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url-encoding of POSTed data?

From: Roth, Kevin P. <>
Date: Tue, 18 Nov 2003 16:25:08 -0500

I notice that curl.exe has no option (at least none that I can find) to tell it to url-encode POST data. So, for example, I can't do this:

  $ curl.exe --data "Field1=Some Value" <url>

and have the embedded spaces properly preserved all the way through to the ASP page which receives them. With an IIS web server, it seems that the spaces are being stripped out, even though I know curl sent them (I could see them in a --trace-ascii).

Now, I realize that I can manually url-encode this string, as in:

  $ curl.exe --data "Field1=Some+Value" <url>
  $ curl.exe --data "Field1=Some%20value" <url>

and have it work as expected. But sometimes it's not very pleasant or easy to do the url-encoding myself. Yes, I know there are lots of ways to call a urlencode function, but there are times when it would be nice not to have to hook one up...

Would anyone oppose seeing a new command-line option added, such as this:

 --data-encode <data> A single POST param, to be url-encoded (H)

 --data-encode <data>
        (HTTP) A *single* parameter, to be passed in a POST
        request to the HTTP server. All data after the first
        non-alphanumeric character (normally an = sign)
        will be url-encoded for you by curl. For example,
          "--data-encode field1=some&unencoded=data"
        would be the equivalent of this command:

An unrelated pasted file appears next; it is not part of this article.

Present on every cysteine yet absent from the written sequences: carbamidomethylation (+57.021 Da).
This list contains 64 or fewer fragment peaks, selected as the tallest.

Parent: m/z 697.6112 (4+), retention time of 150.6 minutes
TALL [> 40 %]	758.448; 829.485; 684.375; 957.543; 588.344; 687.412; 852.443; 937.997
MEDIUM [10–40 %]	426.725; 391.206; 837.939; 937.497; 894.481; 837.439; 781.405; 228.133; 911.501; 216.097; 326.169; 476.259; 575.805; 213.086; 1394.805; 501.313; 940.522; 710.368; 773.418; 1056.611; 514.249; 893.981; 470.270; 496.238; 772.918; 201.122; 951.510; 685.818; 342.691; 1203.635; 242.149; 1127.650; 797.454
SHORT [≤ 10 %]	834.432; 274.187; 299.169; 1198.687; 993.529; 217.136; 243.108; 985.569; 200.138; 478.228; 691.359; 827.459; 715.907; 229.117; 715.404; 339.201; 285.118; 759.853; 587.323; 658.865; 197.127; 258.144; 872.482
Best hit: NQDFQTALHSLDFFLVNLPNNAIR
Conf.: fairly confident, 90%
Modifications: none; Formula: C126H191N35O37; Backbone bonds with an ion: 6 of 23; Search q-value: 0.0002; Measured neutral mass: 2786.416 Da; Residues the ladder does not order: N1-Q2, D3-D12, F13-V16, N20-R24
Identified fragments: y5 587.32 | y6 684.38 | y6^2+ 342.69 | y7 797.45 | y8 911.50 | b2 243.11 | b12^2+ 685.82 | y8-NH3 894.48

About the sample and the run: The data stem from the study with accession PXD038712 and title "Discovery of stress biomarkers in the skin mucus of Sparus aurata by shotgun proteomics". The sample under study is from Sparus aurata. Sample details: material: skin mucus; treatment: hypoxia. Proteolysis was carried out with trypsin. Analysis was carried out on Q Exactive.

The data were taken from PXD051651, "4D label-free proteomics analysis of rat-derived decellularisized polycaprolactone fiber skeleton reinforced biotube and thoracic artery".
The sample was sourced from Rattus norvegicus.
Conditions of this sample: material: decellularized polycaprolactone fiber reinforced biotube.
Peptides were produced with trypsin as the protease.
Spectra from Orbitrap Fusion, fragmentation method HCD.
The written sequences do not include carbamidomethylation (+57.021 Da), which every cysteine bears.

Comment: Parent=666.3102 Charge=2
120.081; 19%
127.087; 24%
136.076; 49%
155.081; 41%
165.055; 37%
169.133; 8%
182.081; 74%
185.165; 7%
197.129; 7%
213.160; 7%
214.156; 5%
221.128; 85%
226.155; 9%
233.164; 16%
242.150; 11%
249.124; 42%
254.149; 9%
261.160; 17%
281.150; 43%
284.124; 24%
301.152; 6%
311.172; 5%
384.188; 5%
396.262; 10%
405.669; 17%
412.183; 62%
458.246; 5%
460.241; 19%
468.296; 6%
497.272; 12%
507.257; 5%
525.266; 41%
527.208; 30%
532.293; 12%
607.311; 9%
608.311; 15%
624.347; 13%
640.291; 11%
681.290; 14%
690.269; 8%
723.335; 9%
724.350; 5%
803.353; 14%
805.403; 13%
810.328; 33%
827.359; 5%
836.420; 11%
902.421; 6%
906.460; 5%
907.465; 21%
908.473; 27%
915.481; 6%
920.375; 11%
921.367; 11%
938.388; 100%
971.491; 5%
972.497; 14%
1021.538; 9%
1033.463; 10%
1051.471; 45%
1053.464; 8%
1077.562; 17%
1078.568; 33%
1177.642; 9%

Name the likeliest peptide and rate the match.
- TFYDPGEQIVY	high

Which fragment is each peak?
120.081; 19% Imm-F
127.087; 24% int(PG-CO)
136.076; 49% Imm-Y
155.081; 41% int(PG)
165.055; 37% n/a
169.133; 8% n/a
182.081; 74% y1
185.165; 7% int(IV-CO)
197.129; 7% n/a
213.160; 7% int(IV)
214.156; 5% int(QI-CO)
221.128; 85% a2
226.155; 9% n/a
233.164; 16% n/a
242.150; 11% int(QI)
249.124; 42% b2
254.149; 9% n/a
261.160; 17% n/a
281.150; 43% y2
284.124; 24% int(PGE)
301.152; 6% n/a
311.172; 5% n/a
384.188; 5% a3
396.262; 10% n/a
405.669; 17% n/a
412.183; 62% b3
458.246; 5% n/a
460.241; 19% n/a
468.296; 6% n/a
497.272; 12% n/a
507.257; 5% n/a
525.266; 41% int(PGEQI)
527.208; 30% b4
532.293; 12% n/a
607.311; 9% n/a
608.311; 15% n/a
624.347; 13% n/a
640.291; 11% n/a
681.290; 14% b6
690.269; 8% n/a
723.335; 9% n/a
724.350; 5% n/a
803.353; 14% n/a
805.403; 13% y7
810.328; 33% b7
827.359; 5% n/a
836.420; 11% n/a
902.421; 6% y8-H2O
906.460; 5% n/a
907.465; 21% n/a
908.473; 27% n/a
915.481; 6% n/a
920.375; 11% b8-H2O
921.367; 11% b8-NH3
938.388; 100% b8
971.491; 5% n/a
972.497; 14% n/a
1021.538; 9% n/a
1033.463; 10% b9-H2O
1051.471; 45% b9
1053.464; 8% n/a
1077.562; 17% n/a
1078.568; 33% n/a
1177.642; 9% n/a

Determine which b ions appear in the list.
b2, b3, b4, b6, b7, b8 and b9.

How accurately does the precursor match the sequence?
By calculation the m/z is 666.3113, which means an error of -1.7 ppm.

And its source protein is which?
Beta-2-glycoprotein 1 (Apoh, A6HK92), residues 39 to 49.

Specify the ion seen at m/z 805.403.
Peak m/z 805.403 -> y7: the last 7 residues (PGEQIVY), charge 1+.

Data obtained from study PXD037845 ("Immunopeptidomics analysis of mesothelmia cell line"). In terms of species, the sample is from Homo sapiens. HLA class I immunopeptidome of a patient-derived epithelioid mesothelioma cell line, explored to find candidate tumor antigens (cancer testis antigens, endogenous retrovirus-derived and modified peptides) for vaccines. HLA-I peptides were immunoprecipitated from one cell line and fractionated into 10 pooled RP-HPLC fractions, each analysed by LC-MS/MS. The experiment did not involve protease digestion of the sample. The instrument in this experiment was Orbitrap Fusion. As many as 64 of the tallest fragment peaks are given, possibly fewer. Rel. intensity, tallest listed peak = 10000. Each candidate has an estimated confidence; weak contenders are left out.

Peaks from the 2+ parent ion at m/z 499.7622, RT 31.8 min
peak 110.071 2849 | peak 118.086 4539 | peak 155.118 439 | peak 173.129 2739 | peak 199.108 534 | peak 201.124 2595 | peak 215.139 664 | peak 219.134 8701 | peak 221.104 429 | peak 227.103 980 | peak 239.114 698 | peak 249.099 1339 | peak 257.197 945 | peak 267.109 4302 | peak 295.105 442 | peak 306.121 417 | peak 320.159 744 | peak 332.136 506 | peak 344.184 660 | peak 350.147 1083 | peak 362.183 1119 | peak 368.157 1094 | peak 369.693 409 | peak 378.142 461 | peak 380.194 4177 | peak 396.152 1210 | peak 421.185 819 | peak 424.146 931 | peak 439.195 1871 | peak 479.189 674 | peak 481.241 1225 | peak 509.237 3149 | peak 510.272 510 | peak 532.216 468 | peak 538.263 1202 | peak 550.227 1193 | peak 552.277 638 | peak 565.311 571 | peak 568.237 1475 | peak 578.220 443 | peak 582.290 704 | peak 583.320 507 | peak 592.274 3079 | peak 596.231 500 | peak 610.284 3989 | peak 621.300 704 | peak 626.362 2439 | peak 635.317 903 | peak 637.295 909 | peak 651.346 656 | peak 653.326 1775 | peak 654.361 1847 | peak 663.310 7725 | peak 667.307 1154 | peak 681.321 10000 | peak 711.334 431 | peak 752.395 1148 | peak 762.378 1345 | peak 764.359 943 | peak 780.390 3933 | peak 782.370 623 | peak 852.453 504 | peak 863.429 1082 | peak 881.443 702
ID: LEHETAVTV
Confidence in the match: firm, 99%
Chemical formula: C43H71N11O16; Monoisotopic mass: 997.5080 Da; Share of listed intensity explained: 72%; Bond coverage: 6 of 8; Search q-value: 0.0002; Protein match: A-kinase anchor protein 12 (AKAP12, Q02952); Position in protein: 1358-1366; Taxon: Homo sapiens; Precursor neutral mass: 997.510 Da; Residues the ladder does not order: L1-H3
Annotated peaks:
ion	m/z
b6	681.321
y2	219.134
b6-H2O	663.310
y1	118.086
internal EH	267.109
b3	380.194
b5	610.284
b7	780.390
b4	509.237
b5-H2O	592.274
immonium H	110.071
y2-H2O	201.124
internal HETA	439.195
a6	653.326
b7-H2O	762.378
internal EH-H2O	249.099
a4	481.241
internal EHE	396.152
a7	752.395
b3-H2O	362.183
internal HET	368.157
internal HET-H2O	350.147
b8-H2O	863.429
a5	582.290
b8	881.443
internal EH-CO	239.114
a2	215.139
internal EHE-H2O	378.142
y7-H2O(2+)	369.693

"--data field1=some%26unencoded%3Ddata".

        If the data starts with the letter @, the rest will
        be interpreted as a file name to read the data from,
        and the data in that file will be url-encoded. So,
        to post your data from a file named foobar, you would
        use "--data-encode @foobar". The file foobar should
        ordinarily begin with a field name followed by =,
        such as "field1=some data starts here".

        If the data includes an @ sign in place of the usual
        = sign (such as "--data field1_at_filename"), then
        the file specified by 'filename' will be read in,
        url-encoded, and used as the value for this field.
        This allows a file to be used as the field value without
        needing to contain a field name at the beginning.

        Similar to -d/--data, except that --data-encode
        accepts only one parameter at a time.

        The -G/--get option will turn this into a GET or
        HEAD request (as opposed to a POST request), but bear
        in mind that some web servers may not like receiving
        excessively long URLs...

        If this option is used several times, the ones fol-
        lowing the first will append data.

Daniel: if you have time to code this up, it would be much appreciated. Otherwise, I'll probably get around to it eventually. At the moment, I just wanted to get this idea documented and ask for some feedback.

- Kevin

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Received on 2003-11-18